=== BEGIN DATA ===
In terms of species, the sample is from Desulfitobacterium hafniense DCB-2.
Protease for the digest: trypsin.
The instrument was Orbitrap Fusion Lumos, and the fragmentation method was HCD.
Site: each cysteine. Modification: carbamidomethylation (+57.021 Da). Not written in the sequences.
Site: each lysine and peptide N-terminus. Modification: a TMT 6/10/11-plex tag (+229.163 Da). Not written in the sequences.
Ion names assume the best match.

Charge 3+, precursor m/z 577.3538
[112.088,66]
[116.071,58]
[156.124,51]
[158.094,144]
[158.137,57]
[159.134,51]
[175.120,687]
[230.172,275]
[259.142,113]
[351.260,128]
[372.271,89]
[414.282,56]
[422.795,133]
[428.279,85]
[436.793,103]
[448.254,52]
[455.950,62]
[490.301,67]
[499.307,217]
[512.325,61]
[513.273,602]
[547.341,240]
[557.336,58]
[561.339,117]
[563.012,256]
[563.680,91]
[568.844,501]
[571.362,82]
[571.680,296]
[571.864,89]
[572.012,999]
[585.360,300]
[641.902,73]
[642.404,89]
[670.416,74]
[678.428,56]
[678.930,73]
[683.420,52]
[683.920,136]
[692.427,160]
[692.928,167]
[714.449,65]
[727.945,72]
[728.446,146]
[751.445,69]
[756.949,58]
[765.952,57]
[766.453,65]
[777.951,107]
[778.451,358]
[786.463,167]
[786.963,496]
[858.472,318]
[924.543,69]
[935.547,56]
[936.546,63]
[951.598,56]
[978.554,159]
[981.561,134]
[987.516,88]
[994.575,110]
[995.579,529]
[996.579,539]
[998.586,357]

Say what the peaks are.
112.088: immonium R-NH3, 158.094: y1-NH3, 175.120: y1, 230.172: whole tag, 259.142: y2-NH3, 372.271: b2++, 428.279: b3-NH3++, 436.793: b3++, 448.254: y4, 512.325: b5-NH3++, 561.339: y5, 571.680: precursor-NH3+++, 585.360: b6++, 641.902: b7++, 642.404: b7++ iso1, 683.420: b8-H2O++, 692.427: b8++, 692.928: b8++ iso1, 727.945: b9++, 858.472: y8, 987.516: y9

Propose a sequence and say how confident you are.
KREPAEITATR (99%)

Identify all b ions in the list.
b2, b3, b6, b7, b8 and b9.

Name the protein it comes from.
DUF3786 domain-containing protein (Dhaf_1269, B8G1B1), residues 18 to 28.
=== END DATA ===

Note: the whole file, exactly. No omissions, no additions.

In terms of species, the sample is from Desulfitobacterium hafniense DCB-2.
Protease for the digest: trypsin.
The instrument was Orbitrap Fusion Lumos, and the fragmentation method was HCD.
Site: each cysteine. Modification: carbamidomethylation (+57.021 Da). Not written in the sequences.
Site: each lysine and peptide N-terminus. Modification: a TMT 6/10/11-plex tag (+229.163 Da). Not written in the sequences.
Ion names assume the best match.

Charge 3+, precursor m/z 577.3538
[112.088,66]
[116.071,58]
[156.124,51]
[158.094,144]
[158.137,57]
[159.134,51]
[175.120,687]
[230.172,275]
[259.142,113]
[351.260,128]
[372.271,89]
[414.282,56]
[422.795,133]
[428.279,85]
[436.793,103]
[448.254,52]
[455.950,62]
[490.301,67]
[499.307,217]
[512.325,61]
[513.273,602]
[547.341,240]
[557.336,58]
[561.339,117]
[563.012,256]
[563.680,91]
[568.844,501]
[571.362,82]
[571.680,296]
[571.864,89]
[572.012,999]
[585.360,300]
[641.902,73]
[642.404,89]
[670.416,74]
[678.428,56]
[678.930,73]
[683.420,52]
[683.920,136]
[692.427,160]
[692.928,167]
[714.449,65]
[727.945,72]
[728.446,146]
[751.445,69]
[756.949,58]
[765.952,57]
[766.453,65]
[777.951,107]
[778.451,358]
[786.463,167]
[786.963,496]
[858.472,318]
[924.543,69]
[935.547,56]
[936.546,63]
[951.598,56]
[978.554,159]
[981.561,134]
[987.516,88]
[994.575,110]
[995.579,529]
[996.579,539]
[998.586,357]

Say what the peaks are.
112.088: immonium R-NH3, 158.094: y1-NH3, 175.120: y1, 230.172: whole tag, 259.142: y2-NH3, 372.271: b2++, 428.279: b3-NH3++, 436.793: b3++, 448.254: y4, 512.325: b5-NH3++, 561.339: y5, 571.680: precursor-NH3+++, 585.360: b6++, 641.902: b7++, 642.404: b7++ iso1, 683.420: b8-H2O++, 692.427: b8++, 692.928: b8++ iso1, 727.945: b9++, 858.472: y8, 987.516: y9

Propose a sequence and say how confident you are.
KREPAEITATR (99%)

Identify all b ions in the list.
b2, b3, b6, b7, b8 and b9.

Name the protein it comes from.
DUF3786 domain-containing protein (Dhaf_1269, B8G1B1), residues 18 to 28.